Susan Carpenter

Susan Carpenter Professor of MCD Biology
B. A., Trinity College Dublin
Ph.D., Trinity College Dublin
Postdoctorate, UMASS Medical School and UC San Francisco


Protection against infection and maintenance of homeostasis are the hallmarks of the innate immune system. An inducible program of inflammatory gene expression is central to anti-microbial defenses and while acute inflammation is mostly beneficial, uncontrolled inflammation can have devastating consequences leading to a wide range of diseases such as Arthritis, Systemic Lupus Erythematous and Cancer. Given the significance of these devastating diseases, new approaches to understanding pathology and gene mechanism are needed.

One of the most fascinating findings following the sequencing of the human genome is that less than 3% of the genome codes for protein coding exons. It is now appreciated that over 85% of the genome is actively transcribed and the biggest challenge we are faced with is to understand the functional role for these transcripts. Long noncoding RNA (lncRNA) represent the largest class of RNA transcripts produced from the genome. lncRNA are defined as transcripts greater than 200 nucleotides in length lacking protein-coding exons. In recent years lncRNAs have emerged as major regulators of chromatin remodeling, transcription and post-transcriptional regulation of gene expression in diverse biological contexts. Our goal is to understand the functions for lncRNA within Innate Immunity.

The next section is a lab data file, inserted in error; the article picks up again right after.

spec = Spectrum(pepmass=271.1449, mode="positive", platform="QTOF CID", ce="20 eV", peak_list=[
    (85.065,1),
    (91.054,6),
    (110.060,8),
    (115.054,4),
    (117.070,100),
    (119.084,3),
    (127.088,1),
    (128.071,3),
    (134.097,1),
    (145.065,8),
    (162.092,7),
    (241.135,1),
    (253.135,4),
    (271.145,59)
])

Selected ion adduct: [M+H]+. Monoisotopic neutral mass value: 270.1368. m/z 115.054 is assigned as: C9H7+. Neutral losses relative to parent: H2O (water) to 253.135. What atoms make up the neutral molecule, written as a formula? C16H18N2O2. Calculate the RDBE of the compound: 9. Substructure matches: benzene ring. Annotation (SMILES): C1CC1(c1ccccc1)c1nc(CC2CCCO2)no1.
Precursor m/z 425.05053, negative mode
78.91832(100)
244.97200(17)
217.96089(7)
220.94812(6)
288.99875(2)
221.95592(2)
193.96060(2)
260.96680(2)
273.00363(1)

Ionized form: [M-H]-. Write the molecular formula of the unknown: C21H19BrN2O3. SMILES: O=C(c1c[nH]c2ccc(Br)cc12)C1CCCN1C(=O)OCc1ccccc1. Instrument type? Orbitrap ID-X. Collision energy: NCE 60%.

There are approximately 16,000 lncRNAs identified in the human genome but this number continues to increase as more sequencing data is obtained. These genes show strong cell type and tissue specific expression patterns. Our main focus is to study lncRNAs expressed in Macrophages and Dendritic cells and try to learn how they impact inflammatory signaling. First we use deep sequencing technology to identify differentially regulated lncRNA following inflammatory activation. We study lncRNA localization using fluorescence in situ hybridization and carry out loss and gain of function experiments to understand how these lncRNA regulate gene expression in our pathways of interest. LncRNA are emerging as an additional layer in the regulation of immune responses where they can promote, fine-tune and restrain the inflammatory program. Understanding the molecular mechanisms that govern the transcriptional regulation of genes in inflammatory and infectious conditions will provide insight and perhaps one-day novel therapeutic targets.  

Please follow this link to find the lab's publications in the National Library of Medicine's PubMed database.